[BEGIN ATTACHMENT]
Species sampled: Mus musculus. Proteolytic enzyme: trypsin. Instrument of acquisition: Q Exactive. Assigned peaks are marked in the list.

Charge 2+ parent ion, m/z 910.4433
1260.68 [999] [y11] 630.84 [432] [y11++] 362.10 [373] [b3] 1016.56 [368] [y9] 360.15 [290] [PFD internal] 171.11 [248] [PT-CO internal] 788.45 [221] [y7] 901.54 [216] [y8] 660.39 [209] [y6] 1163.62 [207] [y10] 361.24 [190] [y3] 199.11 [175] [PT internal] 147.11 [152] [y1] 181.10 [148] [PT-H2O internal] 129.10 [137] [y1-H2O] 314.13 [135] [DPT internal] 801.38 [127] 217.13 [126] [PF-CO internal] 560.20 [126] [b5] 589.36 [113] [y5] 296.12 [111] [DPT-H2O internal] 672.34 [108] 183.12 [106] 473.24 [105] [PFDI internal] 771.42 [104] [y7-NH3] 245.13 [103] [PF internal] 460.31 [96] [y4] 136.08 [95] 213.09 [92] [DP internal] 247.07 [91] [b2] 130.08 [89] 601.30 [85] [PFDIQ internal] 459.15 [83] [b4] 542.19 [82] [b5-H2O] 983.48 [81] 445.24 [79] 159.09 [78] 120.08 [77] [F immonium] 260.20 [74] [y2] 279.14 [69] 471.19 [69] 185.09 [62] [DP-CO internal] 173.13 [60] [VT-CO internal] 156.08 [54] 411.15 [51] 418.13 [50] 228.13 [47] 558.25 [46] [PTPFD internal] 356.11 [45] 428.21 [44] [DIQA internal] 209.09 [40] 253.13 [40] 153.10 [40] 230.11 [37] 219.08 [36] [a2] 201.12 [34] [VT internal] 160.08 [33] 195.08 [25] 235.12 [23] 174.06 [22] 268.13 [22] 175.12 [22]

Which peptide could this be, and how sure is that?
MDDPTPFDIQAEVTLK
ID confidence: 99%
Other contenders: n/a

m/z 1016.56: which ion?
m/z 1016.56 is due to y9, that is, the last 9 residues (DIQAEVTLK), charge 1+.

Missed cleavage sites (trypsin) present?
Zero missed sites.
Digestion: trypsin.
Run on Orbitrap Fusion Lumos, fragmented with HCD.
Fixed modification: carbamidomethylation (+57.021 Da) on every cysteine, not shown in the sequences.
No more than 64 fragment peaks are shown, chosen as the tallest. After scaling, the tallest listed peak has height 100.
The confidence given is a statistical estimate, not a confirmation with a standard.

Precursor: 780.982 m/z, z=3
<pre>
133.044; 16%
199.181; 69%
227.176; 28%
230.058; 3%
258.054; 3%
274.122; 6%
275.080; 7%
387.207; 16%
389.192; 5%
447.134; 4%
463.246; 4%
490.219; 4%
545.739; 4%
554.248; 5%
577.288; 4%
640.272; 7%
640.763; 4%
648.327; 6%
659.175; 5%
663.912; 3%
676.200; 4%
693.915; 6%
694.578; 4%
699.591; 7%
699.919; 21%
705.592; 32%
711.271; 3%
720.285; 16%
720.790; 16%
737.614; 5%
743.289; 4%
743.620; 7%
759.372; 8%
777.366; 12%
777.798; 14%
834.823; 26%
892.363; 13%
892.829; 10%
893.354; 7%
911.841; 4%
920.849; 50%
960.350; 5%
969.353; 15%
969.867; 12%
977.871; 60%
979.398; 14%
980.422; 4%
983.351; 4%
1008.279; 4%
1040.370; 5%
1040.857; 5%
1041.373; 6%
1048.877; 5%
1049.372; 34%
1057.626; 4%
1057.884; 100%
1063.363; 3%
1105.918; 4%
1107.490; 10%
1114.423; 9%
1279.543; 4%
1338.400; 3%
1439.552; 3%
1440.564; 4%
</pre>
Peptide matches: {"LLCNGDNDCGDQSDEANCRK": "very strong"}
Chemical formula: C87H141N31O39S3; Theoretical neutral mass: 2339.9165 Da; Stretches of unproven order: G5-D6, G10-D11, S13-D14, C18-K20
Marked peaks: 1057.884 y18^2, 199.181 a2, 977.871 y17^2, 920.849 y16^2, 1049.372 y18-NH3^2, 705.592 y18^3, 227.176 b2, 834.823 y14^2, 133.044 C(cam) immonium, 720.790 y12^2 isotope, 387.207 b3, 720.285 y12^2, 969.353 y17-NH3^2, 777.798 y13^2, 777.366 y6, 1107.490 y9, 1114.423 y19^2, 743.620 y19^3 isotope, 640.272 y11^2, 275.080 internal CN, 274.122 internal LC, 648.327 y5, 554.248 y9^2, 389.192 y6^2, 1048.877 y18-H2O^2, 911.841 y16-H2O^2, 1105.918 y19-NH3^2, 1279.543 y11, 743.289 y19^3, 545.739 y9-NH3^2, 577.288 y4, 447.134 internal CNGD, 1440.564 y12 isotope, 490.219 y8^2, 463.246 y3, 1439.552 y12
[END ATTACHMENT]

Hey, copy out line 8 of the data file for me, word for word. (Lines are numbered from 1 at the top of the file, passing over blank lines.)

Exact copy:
m/z 1016.56: which ion?